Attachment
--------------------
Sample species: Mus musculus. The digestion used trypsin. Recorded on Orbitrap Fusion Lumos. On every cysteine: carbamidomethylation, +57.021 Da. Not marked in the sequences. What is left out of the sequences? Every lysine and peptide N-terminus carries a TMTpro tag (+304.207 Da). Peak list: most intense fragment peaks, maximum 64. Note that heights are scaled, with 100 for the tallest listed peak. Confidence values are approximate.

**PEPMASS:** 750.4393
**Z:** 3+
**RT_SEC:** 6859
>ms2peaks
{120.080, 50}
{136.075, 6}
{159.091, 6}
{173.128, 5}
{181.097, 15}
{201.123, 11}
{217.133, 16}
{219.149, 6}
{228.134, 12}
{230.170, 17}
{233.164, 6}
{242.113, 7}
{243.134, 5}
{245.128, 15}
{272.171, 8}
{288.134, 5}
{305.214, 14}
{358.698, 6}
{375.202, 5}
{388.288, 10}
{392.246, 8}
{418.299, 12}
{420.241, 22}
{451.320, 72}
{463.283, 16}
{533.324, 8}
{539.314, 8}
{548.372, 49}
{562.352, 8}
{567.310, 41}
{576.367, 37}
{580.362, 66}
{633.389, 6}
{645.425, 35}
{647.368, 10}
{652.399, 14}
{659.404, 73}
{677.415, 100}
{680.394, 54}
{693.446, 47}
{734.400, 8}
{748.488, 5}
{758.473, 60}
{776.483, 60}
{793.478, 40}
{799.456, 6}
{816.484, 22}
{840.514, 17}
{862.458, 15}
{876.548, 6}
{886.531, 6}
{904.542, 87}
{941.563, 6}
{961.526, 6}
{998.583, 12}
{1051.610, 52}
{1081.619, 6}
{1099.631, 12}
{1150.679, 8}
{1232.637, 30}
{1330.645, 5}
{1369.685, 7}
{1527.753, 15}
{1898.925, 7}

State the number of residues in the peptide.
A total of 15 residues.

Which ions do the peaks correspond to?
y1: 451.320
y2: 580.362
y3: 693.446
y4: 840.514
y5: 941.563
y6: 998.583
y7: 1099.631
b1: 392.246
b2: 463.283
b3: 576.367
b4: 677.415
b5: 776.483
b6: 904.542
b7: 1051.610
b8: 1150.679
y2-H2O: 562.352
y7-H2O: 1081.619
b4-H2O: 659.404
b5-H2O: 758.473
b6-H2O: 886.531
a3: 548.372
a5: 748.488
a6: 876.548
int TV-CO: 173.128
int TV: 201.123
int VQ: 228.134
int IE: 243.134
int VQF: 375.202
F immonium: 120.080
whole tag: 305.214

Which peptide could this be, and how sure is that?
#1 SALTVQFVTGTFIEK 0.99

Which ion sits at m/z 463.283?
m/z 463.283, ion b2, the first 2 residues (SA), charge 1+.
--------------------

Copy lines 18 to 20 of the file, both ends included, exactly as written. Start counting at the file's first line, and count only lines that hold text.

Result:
{243.134, 5}
{245.128, 15}
{272.171, 8}